In part two, we look into best practices to get started with and succeed in ABM.
We've created a four-part ABM guide to share some ideas and tips we have with you to help you get started. We started the series by defining ABM, establishing its popularity and benefits, and the impact of the coronavirus pandemic.
In this second part, we look into ABM best practices so you get a better idea of the process and the steps you should take to achieve ABM success.
Let's pick up where we left off!
Identify the high-value accounts you’re going after and set KPIs to track. Popular metrics include coverage, awareness, engagement, reach, and influence. However, these are still very broad terms and it is important to get more granular.
You can set different KPIs to match the stage of the funnel a contact is at. For example, at the top of the funnel, your first goal is to get any engagement which could be a response to your email or clicking a link you sent and checking out your website. A mid-funnel goal can be getting on a discovery goal or scheduling a demo while a bottom of the funnel goal can be requesting a quote or a proposal, or deals closed.
You can go even deeper and aim for a specific person or role at each company. The ability to find the right person or people at your target accounts can make or break your ABM campaigns.
One final tip about success metrics: Do not focus on the number of leads. We are aiming for quality over quantity here. You don’t want to blast a generic message to 200 accounts. Instead, be selective and finetune and personalize your message for the 20 key accounts. (These numbers are examples and the actuals will depend on the size of your market, team, and time dedicated.)
Traditionally marketing and sales have been two separate departments without much contact and at times a bit of a rivalry in between. This lack of communication can lead to a lot of missed opportunities for your business. But fret not, ABM might be the solution you've been looking for.
ABM is often credited with driving sales and marketing alignment. And companies, where sales and marketing are aligned, see annual revenue growth of 32% according to Forrester while less aligned companies report an average 7% decline in revenue.
But make sure you agree on how both functions will collaborate from the start. Define roles to determine who will select the accounts, how to develop messaging for each persona, when leads will be handed over to sales, and so forth.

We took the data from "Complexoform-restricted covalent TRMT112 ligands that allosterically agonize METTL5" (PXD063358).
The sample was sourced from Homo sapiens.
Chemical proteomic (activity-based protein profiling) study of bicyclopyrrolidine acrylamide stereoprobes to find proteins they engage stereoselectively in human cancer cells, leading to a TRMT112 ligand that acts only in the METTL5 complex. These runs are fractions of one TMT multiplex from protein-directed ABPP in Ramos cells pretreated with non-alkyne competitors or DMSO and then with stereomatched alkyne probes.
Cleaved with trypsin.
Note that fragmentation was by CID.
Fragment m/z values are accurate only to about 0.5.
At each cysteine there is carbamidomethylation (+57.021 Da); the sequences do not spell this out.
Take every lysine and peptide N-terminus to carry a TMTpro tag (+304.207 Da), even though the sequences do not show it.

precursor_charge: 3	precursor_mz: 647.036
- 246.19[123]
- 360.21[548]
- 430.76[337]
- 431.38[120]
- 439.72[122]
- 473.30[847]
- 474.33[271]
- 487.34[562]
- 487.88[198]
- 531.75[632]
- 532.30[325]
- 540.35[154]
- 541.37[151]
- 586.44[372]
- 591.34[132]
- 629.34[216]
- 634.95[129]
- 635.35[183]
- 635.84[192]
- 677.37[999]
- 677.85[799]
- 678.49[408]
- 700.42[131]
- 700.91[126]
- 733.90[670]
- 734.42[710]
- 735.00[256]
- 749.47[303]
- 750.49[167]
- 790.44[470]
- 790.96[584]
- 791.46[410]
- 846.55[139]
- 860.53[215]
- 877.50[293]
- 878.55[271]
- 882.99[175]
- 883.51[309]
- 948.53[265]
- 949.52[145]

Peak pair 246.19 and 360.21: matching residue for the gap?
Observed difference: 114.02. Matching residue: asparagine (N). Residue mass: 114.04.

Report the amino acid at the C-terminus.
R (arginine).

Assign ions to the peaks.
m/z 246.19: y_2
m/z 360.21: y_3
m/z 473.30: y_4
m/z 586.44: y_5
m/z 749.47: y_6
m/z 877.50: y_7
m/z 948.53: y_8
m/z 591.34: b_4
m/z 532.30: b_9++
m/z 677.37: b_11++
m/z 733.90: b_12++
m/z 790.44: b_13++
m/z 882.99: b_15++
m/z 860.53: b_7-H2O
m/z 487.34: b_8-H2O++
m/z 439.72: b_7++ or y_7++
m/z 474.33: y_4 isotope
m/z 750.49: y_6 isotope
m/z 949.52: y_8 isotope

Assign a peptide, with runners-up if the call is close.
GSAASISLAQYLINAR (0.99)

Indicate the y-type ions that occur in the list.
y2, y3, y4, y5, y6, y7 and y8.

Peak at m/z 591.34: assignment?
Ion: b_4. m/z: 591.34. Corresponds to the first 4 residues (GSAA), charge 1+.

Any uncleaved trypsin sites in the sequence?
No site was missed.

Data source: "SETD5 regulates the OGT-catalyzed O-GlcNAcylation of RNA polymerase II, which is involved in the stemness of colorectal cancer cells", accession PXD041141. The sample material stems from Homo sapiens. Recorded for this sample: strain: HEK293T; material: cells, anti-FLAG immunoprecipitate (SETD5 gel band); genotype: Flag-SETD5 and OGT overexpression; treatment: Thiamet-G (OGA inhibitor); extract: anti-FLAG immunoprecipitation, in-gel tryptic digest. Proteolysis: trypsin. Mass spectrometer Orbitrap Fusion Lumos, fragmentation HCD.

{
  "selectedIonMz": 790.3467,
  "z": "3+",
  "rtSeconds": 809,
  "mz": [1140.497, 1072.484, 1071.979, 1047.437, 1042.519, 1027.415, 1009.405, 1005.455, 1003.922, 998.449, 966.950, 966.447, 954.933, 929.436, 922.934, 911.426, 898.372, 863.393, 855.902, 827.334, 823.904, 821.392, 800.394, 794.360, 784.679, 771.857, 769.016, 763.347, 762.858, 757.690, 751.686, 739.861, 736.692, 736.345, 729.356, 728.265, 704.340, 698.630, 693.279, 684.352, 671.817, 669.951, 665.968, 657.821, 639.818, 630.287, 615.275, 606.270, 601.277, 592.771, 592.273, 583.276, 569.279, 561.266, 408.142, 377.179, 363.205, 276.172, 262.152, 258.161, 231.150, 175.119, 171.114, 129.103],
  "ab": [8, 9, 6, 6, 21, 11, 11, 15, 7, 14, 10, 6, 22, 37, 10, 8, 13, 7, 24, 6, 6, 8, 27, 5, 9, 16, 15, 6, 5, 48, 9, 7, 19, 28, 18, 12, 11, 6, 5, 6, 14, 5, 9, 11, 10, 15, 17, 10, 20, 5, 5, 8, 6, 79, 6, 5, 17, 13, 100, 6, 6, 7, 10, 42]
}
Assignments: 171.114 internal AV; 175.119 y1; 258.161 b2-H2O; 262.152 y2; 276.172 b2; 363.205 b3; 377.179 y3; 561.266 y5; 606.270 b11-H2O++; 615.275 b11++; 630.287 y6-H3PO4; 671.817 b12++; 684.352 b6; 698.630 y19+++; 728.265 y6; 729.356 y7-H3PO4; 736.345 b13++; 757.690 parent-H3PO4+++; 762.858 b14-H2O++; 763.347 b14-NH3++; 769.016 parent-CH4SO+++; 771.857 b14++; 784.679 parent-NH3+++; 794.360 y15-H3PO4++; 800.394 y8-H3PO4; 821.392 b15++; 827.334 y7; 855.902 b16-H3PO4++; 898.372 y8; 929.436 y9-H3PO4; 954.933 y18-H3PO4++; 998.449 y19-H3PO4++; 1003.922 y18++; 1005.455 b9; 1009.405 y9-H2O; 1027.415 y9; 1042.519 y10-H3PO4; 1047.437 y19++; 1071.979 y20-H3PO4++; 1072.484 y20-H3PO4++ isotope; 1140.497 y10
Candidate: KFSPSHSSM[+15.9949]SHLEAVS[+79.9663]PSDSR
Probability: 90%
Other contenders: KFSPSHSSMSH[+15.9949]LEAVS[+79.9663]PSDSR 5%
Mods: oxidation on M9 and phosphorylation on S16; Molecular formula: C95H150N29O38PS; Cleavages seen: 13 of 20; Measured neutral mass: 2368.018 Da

Decide how you will deliver the campaigns, map your data sources, and set up integrations to facilitate execution and tracking. Will you be calling up potential leads? Sending email sequences or reaching out via Linkedin? What will your account targeting and selection be based on? Do you have sales intelligence data to rely on, whether demographic or firmographic? Will you create personalized landing pages and website experiences for your target accounts and leads? (More about this in Part 3 and 4.) Will you supplement your outreach with retargeting campaigns on different platforms? And so on.
There are many ABM tools out there that offer one, some, or most of the above-mentioned features. You will most likely need a combination of a few tools and it’s important to plan your set up well in the beginning. That way you can go in and adjust your targeting or messaging but you won’t have to switch tools halfway through which might lead to lost time as well as lost data. One key thing to look for in any solution you are considering is the insights. How much data will they provide about the success of your campaigns?
Once you have defined your target accounts and started gathering preliminary data, you can start to fine-tune your targeting and messaging. For instance, you can use segmentation to identify who has a higher propensity to buy. Perhaps a segment of your target audience has already downloaded an asset or visited a page on your site.
With a tool like Unless, you can segment your visitors using predictions and create audiences for “hot leads” or, conversely, segment those with a “low attention span” to keep them engaged longer with content that’s better suited for them. With Unless, you can even poll your target accounts when they visit a page, so they can quickly “self-segment” based on their interests and the like. This enables you to show them content that is highly tailored to their needs.
In a sense, Account Based Marketing (at least when done right) has always been personalized. For example, personalized email campaigns have 5 to 6 times higher open rates compared to mass eblasts. As we will explain in Parts 3 and 4, you can rely on a platform like Unless to easily build and scale experiences that are personalized for each account.
Remember the KPIs we discussed at the beginning of this article? And we asked that you consider insights when selecting tools? Well now is the time to check up on those results. One question to ask is whether you are reaching your targets and whether those targets were realistic? But a second and more important question is what you can do to optimize and improve your campaigns?
Do you see that calls in the afternoon are answered more often? Which emails are getting read? Which links are being clicked? Does your message seem to work better with one industry than another? Are CMOs responding to you more than growth hackers? Are you being redirected to other decision-makers in the companies you approach? Etc.
Closely monitor your progress and make sure to consider qualitative as well as quantitative results. Optimize for conversions as you go and refine your metrics when necessary. Yes, ABM is for getting leads and getting sales but it can also help in finetuning your audience and messaging.
Now that you know what you need to get started (and succeed) with ABM, it's time for some examples. Make sure to check out Part 3!